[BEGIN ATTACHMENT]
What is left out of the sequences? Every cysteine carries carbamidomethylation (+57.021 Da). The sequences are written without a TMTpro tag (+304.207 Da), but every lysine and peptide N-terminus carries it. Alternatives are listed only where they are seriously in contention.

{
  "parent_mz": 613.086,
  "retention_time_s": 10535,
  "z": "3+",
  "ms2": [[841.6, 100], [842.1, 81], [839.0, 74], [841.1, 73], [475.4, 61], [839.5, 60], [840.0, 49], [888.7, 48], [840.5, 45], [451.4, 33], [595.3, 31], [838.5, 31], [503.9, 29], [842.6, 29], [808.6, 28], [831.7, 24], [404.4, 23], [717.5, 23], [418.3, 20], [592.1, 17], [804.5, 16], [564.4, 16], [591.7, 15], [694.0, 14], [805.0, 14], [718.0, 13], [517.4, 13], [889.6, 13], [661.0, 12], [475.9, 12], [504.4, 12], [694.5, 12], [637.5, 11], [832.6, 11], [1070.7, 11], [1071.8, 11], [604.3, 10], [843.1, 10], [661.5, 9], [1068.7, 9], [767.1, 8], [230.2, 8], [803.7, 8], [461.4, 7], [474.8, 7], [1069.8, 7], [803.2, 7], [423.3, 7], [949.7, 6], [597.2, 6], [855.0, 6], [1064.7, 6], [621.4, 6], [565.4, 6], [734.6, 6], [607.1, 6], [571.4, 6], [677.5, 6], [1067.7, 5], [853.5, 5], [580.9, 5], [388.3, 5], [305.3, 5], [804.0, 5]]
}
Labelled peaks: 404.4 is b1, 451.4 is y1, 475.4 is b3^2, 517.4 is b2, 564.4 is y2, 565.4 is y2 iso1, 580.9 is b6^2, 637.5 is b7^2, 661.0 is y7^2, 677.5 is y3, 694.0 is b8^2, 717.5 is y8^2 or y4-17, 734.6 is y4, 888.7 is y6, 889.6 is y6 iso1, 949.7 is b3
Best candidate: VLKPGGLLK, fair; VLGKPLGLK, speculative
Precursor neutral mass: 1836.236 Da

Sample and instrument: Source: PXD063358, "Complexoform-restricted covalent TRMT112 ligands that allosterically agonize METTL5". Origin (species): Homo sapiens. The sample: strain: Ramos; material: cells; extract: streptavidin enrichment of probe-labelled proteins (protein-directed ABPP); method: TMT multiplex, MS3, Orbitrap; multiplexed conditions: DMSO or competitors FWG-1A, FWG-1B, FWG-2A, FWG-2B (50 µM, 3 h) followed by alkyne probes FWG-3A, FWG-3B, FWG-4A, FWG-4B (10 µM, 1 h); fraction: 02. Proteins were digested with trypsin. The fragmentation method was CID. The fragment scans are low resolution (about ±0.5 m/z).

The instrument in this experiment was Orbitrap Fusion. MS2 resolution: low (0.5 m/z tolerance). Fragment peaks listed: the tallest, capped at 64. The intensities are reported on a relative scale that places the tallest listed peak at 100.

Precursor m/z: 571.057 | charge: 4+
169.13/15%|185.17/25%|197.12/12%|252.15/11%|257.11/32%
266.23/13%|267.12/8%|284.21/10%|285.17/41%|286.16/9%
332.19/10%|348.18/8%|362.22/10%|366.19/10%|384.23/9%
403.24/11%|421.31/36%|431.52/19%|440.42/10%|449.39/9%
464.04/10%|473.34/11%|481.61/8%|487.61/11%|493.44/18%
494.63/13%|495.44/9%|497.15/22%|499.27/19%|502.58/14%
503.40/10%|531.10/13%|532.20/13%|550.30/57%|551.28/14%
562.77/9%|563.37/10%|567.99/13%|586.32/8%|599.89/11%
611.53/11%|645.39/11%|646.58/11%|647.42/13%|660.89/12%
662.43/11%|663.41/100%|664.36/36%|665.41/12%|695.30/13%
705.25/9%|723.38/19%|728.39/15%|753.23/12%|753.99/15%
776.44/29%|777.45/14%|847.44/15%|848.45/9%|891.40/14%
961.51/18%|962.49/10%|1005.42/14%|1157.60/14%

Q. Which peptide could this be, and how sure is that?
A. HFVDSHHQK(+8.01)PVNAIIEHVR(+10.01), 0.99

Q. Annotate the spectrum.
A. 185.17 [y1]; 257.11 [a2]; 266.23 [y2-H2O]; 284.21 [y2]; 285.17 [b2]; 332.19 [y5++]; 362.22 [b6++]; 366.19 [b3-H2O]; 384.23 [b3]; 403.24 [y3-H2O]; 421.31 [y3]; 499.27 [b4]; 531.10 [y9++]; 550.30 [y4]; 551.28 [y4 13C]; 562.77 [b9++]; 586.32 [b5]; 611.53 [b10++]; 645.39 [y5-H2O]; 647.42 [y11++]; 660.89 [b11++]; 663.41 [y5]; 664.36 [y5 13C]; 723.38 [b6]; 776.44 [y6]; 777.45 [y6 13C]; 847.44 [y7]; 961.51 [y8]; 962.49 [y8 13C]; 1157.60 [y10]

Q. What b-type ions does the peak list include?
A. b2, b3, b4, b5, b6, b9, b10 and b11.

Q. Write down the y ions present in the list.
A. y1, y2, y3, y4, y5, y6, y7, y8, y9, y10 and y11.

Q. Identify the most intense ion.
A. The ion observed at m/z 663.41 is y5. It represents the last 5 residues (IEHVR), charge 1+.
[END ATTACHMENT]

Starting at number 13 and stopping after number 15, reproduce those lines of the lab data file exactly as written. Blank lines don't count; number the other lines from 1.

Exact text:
Precursor m/z: 571.057 | charge: 4+
169.13/15%|185.17/25%|197.12/12%|252.15/11%|257.11/32%
266.23/13%|267.12/8%|284.21/10%|285.17/41%|286.16/9%